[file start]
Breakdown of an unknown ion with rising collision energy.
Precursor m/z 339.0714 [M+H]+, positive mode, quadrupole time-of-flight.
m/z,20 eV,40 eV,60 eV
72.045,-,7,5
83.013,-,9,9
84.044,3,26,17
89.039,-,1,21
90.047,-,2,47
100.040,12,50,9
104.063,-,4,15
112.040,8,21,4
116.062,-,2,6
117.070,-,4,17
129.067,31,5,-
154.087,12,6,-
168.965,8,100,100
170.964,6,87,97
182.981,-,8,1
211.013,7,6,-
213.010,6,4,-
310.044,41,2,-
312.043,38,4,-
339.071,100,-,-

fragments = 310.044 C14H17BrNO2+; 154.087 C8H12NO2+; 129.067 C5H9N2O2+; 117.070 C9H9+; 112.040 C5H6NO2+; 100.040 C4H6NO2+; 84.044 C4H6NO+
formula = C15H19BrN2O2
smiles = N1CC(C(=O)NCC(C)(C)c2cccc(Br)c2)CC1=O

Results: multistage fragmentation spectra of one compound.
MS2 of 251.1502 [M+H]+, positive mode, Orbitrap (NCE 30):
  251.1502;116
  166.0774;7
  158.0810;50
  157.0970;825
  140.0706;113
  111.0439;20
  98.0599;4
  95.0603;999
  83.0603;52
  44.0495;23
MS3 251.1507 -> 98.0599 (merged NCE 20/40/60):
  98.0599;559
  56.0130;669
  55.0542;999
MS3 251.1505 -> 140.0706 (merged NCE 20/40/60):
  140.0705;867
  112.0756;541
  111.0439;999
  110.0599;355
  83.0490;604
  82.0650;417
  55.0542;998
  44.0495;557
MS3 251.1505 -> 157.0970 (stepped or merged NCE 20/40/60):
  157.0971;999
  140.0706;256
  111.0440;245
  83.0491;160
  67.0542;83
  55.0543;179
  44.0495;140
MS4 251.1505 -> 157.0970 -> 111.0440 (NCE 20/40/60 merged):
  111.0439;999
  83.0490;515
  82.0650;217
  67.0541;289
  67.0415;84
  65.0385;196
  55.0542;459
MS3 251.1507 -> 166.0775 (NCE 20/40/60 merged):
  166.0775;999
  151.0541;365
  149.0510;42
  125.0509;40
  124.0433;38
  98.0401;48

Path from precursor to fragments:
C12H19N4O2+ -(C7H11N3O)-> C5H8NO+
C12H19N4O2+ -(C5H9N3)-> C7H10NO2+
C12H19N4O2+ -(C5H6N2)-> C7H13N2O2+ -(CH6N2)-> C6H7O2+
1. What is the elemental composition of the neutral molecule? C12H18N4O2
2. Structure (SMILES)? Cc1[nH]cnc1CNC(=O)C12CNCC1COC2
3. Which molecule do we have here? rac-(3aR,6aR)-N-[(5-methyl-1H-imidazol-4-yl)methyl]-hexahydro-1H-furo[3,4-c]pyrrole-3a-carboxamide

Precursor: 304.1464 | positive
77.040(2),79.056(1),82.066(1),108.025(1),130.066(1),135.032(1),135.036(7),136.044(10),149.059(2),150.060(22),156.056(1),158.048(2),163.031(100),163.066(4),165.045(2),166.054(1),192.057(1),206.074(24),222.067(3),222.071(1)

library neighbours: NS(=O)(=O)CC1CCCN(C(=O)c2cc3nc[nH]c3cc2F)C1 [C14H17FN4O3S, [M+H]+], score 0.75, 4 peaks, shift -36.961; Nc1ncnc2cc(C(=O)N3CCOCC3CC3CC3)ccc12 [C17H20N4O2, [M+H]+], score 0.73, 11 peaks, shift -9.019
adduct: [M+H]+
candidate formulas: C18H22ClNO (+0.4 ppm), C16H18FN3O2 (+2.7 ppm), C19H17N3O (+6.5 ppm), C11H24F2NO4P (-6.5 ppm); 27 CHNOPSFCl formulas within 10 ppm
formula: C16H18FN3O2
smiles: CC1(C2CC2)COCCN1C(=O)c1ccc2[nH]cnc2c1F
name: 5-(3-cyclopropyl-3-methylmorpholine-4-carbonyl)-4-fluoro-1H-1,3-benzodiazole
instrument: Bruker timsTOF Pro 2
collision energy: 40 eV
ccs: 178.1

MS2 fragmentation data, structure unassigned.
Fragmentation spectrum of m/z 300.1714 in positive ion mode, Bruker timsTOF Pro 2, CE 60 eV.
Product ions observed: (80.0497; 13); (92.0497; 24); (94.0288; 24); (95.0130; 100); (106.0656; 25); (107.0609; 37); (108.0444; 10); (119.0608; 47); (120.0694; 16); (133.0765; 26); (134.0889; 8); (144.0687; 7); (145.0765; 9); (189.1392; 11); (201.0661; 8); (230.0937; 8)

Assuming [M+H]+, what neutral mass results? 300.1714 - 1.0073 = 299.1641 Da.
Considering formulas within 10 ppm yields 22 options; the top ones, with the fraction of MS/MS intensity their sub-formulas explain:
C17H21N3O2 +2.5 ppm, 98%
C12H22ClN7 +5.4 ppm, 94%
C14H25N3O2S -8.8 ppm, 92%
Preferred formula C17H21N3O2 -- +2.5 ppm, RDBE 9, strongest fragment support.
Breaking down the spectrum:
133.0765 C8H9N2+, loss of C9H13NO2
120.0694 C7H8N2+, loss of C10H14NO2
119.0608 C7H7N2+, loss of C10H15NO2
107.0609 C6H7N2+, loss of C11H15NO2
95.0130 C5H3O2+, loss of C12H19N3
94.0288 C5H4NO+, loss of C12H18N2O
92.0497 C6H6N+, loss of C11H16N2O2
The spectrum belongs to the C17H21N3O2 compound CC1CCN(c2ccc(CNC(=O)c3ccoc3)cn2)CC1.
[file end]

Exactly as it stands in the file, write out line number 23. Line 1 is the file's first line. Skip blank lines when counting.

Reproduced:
339.071,100,-,-